The O-2ā€™s (Less Than) Spectacular Performance

submitted by: Alva Leon Matheson

If I remember right, we took off from NKP on the night missions with two crewmembers and four weapons stations and at about 4,800 pounds. The maximum gross weight for landing was 4,400 pounds. If you lost the rear engine on takeoff you had a negative climb rate of 350 fpm and if you lost the front engine it was a negative 150 fpm. I am not positive about those numbers, but I think they are close.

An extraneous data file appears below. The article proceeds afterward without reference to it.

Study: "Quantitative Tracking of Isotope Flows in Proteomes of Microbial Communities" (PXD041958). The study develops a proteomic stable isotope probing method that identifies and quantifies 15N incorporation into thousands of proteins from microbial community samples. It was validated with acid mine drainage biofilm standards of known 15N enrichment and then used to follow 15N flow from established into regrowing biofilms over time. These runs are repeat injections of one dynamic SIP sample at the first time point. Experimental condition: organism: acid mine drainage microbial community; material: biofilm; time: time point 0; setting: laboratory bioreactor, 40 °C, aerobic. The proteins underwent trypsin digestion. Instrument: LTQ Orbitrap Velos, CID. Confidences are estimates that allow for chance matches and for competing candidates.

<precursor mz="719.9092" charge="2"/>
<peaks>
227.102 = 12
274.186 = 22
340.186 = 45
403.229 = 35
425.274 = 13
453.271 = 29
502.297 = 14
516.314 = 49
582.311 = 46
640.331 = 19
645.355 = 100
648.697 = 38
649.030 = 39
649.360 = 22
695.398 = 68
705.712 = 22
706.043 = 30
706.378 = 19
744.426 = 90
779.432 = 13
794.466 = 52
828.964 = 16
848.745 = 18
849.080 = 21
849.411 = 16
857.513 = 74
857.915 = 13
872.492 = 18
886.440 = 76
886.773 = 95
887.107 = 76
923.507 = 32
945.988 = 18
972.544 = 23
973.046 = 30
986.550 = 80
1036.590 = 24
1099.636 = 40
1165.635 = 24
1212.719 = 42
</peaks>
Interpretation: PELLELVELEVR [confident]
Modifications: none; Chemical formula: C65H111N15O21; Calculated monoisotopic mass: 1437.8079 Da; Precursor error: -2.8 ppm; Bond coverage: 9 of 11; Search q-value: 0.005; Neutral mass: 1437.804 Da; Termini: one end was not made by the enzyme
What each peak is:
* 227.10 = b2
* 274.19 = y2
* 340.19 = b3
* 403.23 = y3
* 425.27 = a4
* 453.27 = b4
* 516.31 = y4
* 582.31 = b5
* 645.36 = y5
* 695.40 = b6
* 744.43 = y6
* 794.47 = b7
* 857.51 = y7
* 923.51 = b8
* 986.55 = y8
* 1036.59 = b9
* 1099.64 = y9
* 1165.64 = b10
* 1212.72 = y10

During my last few months at NKP I got to fly some FCF (Functional Check Flight) mis- sions. It was part of the checklist to shut down both engines, one at a time, to ensure the propel- ler would feather. With one person on board, no external stores and less than the full 128 gallons of gas, the airplane would just maintain level flight at 90 knots. I got to fly a couple of airplanes after they had been bent in over ā€˜gā€™ maneuvers. Part of the checklist was to take the airplane up to the red line airspeed of 192 knots. Obviously, the only way to get an O-2 going that fast was down- hill. We started at 6,000 feet MSL (above Mean Sea Level) and nosed it over with full power. One day I was performing this checklist item, at approximately 152 knots the airplane smartly rolled over on its back, totally against my express wishes. After regaining control of the airplane, and when my breathing started again, I took the airplane back to maintenance to tell them what had happened. They were not impressed, but I did find out that they had no way of telling if a bent airplane was in rig or not. They just had to guess every time and they had to bend those little fixed trim tabs on the flight control surfac- es. After discovering that gem of information I thought I would give them a little incentive to try their best to do it right before I took the airplane up again. I told the maintenance chief that who- ever did the re-trim would be flying along with me to observe his workmanship first hand. They all thought that was a great idea. Over half of the guys volunteered to go flying. The next one was a successful FCF flight.